This article at Boing Boing about Marriott’s petition with the FCC to be able to block personal WiFi networks on its properties is also a very informative primer on how these networks work:
Marriott is fighting for its right to block personal or mobile Wi-Fi hotspots—and claims that it’s for our own good.
The hotel chain and some others have a petition before the FCC to amend or clarify the rules that cover interference for unlicensed spectrum bands. They hope to gain the right to use network-management tools to quash Wi-Fi networks on their premises that they don’t approve of. In its view, this is necessary to ensure customer security, and to protect children.
The petition, filed in August and strewn with technical mistakes, has received a number of formally filed comments from large organizations in recent weeks. If Marriott’s petition were to succeed, we’d likely see hotels that charge guests and convention centers that charge exhibitors flipping switches to shut down any Wi-Fi not operated by the venue…
The FCC reserves all rights to the regulation of wireless spectrum to itself. Even licensed owners of spectrum—such as cellular networks—aren’t allowed to employ techniques to jam other users. Rather, they pull in enforcement from the FCC, which tracks down, shuts down, fines, and even proffers criminal charges against violators.
Marriott is asking, therefore, for a unique right: the right to police spectrum privately based on property rights. As Cisco put it in its comment, “Wi-Fi operators may not ‘deputize’ themselves to police the Part 15 radio frequency environment.”…
So far, there’s no organization representing consumers, small businesses, trade-show exhibitors, or business travellers that has submitted a comment, though a couple dozen individuals have. The affected parties are these groups. The original complaint against Marriott came from a savvy business traveller who saw what was up. Should Marriott get what it wants, we’d all have to use hotel or convention Wi-Fi; portable hotspots would fail, and our cell phones’ Wi-Fi sharing would be disabled, though USB and Bluetooth tethering would continue to work.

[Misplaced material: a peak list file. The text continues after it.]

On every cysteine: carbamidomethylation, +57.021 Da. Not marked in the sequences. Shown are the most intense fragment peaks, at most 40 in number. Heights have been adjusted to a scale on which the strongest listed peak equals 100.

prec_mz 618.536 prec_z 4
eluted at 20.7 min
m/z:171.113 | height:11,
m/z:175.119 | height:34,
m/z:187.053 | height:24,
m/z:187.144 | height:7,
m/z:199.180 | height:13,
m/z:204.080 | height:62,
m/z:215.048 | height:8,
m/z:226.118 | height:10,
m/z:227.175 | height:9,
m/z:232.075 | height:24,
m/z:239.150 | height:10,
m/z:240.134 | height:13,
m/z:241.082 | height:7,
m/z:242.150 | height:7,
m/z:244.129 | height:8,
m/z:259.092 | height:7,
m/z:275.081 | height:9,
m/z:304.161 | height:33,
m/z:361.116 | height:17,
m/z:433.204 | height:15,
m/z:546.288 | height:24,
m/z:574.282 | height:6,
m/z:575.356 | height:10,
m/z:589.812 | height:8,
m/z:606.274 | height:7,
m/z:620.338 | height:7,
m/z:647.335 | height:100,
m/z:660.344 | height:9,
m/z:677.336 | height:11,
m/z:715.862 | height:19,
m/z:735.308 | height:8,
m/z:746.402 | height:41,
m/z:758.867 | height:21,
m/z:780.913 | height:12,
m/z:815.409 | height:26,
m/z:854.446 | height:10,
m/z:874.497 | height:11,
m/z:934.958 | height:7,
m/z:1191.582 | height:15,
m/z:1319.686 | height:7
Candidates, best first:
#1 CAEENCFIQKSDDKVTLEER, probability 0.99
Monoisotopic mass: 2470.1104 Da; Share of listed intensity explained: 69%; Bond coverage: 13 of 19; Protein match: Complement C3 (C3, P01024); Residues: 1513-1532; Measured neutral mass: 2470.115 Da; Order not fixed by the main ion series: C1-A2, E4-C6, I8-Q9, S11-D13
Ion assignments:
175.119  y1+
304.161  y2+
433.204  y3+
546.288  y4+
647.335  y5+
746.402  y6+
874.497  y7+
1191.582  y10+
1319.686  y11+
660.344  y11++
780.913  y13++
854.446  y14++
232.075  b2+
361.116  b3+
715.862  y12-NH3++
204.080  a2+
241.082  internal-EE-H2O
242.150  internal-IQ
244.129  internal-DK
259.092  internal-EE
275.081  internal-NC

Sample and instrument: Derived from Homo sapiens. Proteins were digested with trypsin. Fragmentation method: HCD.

There’s also no representation from businesses and people adjacent to hospitality operations. If a hotel is in a city, how can it possibly protect just its own network without disabling all the dozens of networks around it without whitelisting those networks—in effect, requiring neighbors to register with them.
I’ve been involved in managing and organizing trade shows and conferences for multiple organizations and I can tell you from personal experience that the hotels and convention centers charge incredibly high rates for often spotty internet connectivity for exhibitors and guests. I’ll be interested to see if one of the organizations I belong to, the ASAE, comes out against this. Its members are people who work for associations, many of which spend a significant amount of their time and budget on trade shows and whose own members would be subject of these “jamming” techniques.